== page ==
Difference-in-Differences

Revision as of 18:10, 23 July 2019 by Mrijanrimal (talk | contribs)
(diff) ← Older revision | Latest revision (diff) | Newer revision → (diff)
Jump to: navigation, search

The difference-in-differences method is a quasi-experimental approach that compares the changes in outcomes over time between a population enrolled in a program (the treatment group) and a population that is not (the comparison group). It is a useful tool for data analysis. This page gives an overview of the approach, implementation, and assumptions of differences-in-differences.

Read First

  • Difference-in-differences requires data on outcomes in the group that receives the program and the group that does not – both before and after the program.
  • For difference-in-differences implementation in Stata, see ieddtab.
  • Difference-in-differences relies on the equal trends assumption, which can be tested via placebo tests and other methods.

Overview

Difference-in-differences is an analytical approach that facilitates causal inference even when randomization is not possible. As discussed in the Randomized Control Trials page, we cannot draw causal conclusions by observing simple before-and-after changes in outcomes, as factors other than the treatment may influence the outcome over time; further, we cannot simply compare enrolled and unenrolled groups due to selection bias and differences in unobservable characteristics between the groups. Difference-in-differences combines these two methods to compare the before-and-after changes in outcomes for treatment and control groups and estimate the overall impact of the program.

Difference-in-differences takes the before-after difference in treatment group’s outcomes. This is the first difference. In comparing the same group to itself, the first difference controls for factors that are constant over time in that group. Then, to capture time-varying factors, difference-in-differences takes the before-after difference in the control group, which was exposed to the same set of environmental conditions as the treatment group. This is the second difference. Finally, difference-in-differences “cleans” all time-varying factors from the first difference by subtracting the second difference from it. This leaves us with the impact estimation – or the difference-in-differences.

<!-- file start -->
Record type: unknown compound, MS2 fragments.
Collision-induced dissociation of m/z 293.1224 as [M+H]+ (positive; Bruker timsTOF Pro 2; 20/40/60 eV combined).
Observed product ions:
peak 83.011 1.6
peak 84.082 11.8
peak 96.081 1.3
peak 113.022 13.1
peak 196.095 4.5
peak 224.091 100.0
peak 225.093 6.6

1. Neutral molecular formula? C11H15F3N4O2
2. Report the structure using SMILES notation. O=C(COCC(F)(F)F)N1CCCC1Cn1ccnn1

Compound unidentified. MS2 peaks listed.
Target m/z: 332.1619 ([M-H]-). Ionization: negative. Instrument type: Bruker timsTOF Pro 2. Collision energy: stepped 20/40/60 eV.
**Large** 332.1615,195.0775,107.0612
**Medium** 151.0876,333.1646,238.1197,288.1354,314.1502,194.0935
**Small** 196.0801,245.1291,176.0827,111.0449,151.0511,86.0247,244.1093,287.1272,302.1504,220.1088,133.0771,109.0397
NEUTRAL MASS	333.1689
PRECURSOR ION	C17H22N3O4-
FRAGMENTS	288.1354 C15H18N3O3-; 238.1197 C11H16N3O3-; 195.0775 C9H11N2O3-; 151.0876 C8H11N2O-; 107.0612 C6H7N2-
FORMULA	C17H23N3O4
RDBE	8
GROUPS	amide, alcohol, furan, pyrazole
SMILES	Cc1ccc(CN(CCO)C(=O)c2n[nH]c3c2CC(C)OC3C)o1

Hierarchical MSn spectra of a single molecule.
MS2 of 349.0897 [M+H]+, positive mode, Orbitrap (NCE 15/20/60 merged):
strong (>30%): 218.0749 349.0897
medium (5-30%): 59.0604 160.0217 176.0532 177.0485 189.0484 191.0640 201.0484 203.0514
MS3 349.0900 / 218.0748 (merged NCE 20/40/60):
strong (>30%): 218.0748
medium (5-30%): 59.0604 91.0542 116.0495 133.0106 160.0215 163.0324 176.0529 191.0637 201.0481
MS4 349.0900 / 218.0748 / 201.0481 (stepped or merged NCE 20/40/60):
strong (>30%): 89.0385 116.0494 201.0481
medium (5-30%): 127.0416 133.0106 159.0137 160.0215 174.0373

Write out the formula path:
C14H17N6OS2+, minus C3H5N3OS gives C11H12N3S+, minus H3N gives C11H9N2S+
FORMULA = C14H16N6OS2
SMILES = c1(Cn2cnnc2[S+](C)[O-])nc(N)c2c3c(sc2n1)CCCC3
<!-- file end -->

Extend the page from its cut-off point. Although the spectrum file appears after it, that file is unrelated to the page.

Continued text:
Implementation

Difference-in-differences requires data on outcomes in the group that receives the program and the group that does not – both before and after the program. Compute the difference-in-differences as follows:

  1. Calculate the before-after difference in the outcome (Y) for the treatment group (B-A).
  2. Calculate the before-after difference in the outcome (Y) for the comparison group (D-C)
  3. Calculate the difference between the difference in outcomes for the treatment group (B-A) and the difference for the comparison group (D-C). This is the difference-in-differences: (DD)=(B-A)-(D-C).

For details on how to calculate difference-in-differences in Stata, see ieddtab.

Equal Trends Assumption

The validity of the difference-in-differences approach relies on the equal trends assumption, or rather the assumption that no time-varying differences exist between the treatment and control groups. While this assumption cannot be proved, research teams can assess its validity in four ways:

  1. Compare changes in the outcomes for the treatment and control groups repeatedly before the program is implemented (i.e. in t-3, t-2, t-1). If the outcome trend moves in parallel before the program began, it likely would have continued moving in tandem in the absence of the program.
  2. Perform a placebo test using a fake treatment group. The fake treatment group should be a group that was not affected by the program. A placebo test that reveals zero impact supports the equal-trend assumption.
  3. Perform a placebo test using a fake outcome. A placebo test that reveals zero impact supports the equal-trend assumption.
  4. Perform the difference-in-differences estimation using different comparison groups. Similar estimates of the impact of program confirms the equal-trend assumption.

Back to Parent

This article is part of the topic Quasi-Experimental Methods

Additional Resources